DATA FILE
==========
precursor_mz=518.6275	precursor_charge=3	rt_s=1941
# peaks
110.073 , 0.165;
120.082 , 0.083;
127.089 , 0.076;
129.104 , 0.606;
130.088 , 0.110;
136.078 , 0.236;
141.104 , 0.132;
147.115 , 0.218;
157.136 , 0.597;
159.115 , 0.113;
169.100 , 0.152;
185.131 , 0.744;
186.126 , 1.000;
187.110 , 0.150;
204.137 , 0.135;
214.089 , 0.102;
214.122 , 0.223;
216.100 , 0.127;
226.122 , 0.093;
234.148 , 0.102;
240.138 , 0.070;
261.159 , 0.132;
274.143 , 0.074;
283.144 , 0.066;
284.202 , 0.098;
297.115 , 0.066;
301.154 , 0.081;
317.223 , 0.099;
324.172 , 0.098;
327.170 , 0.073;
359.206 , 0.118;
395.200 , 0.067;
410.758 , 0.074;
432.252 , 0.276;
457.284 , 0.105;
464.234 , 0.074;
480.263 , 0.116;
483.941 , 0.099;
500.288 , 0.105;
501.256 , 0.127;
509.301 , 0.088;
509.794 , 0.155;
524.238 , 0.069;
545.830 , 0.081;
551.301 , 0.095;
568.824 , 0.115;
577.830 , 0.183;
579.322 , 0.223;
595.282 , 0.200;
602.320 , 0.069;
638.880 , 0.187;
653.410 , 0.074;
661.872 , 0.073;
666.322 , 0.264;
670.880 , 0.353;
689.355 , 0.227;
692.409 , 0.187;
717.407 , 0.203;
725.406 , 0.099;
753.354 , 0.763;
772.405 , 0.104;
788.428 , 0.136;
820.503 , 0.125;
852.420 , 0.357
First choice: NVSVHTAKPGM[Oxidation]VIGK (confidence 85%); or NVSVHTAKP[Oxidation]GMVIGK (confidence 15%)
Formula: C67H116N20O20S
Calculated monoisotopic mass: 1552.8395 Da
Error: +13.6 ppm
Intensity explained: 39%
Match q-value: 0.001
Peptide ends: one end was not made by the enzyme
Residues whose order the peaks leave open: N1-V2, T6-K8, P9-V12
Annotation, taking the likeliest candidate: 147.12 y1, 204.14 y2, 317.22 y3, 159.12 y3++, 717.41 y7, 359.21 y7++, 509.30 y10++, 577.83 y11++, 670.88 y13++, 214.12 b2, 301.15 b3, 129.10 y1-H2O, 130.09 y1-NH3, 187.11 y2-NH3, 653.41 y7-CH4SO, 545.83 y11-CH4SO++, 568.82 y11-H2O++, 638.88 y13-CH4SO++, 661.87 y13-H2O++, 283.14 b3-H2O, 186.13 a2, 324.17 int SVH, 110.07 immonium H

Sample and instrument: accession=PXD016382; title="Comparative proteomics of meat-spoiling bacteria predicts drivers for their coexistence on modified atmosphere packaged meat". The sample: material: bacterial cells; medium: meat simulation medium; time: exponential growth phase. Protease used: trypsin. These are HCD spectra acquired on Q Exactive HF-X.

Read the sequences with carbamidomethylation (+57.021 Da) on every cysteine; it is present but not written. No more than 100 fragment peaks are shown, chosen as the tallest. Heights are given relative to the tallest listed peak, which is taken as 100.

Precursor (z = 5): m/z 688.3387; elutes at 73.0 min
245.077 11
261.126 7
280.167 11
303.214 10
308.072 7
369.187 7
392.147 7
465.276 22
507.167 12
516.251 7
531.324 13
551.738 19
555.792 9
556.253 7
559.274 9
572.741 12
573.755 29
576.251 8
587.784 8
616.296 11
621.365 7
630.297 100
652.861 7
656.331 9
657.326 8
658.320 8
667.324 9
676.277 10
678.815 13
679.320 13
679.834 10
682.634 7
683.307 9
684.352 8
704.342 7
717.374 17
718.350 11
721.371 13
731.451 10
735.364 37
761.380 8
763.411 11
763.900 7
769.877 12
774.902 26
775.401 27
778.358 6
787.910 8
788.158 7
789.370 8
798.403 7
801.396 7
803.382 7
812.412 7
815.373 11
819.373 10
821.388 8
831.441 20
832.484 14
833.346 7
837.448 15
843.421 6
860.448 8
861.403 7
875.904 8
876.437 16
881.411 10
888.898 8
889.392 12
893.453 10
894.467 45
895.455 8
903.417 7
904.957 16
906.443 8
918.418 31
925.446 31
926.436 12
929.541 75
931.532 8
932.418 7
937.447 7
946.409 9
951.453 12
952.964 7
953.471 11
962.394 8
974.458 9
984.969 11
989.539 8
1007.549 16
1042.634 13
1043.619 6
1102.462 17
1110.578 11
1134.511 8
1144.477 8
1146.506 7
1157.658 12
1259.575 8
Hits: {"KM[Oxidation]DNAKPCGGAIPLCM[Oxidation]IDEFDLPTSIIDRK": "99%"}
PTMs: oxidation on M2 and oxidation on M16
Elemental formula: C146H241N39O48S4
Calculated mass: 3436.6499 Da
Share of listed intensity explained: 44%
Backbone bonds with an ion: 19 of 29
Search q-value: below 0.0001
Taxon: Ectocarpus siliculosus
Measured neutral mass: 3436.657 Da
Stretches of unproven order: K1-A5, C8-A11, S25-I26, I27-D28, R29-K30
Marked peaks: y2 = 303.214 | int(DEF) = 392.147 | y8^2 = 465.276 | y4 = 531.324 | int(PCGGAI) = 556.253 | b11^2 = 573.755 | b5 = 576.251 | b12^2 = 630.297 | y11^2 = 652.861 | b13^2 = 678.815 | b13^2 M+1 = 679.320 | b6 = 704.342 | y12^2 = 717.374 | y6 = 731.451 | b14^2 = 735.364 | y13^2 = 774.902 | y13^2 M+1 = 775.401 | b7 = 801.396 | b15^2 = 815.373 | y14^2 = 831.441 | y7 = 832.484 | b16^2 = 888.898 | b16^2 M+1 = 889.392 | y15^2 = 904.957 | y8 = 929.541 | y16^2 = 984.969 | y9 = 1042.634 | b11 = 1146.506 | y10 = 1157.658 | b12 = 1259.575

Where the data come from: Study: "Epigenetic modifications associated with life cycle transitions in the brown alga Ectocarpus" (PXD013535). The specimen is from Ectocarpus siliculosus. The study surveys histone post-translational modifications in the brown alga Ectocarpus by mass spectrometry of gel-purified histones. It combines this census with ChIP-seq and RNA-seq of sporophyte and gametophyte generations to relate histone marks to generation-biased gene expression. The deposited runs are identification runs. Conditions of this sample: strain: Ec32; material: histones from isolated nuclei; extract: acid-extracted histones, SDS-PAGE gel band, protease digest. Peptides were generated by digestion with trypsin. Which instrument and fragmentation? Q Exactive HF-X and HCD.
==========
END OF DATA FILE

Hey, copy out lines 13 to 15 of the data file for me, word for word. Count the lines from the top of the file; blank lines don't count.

169.100 , 0.152;
185.131 , 0.744;
186.126 , 1.000;